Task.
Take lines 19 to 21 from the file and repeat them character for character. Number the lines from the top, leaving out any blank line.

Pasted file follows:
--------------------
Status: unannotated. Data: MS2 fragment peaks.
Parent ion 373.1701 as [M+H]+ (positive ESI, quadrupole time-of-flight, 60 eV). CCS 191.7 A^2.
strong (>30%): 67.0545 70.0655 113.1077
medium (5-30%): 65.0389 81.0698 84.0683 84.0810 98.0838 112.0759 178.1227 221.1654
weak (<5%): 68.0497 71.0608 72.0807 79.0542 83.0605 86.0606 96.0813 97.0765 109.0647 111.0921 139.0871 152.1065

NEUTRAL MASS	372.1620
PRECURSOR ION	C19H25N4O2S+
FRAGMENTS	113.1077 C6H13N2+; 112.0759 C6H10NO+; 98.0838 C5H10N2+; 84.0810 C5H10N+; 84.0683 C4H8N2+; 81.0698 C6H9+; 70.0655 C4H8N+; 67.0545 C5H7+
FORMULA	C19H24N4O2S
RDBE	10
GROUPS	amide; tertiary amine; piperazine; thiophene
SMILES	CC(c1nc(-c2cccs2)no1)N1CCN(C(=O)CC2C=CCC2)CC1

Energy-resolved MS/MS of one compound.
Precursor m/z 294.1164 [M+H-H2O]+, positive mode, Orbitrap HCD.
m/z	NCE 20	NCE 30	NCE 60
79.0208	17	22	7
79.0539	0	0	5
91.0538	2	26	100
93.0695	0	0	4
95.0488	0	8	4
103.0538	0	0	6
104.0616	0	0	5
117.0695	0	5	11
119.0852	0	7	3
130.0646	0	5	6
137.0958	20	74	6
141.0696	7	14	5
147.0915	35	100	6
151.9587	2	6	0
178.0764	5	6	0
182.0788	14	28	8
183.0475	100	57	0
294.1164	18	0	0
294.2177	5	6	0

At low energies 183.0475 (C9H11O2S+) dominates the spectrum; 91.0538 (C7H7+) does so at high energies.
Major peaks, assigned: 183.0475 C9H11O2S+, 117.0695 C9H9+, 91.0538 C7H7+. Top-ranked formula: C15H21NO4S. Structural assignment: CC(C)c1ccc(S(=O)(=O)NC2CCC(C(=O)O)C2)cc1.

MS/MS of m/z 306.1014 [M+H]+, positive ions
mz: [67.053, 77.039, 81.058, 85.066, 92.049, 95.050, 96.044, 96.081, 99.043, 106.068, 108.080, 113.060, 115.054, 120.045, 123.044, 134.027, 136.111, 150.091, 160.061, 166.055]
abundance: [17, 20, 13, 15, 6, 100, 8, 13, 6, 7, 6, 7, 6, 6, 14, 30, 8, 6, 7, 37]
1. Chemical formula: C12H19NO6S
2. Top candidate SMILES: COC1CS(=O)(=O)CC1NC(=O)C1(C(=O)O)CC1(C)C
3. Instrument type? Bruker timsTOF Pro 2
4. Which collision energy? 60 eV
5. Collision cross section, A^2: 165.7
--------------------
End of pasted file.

93.0695	0	0	4
95.0488	0	8	4
103.0538	0	0	6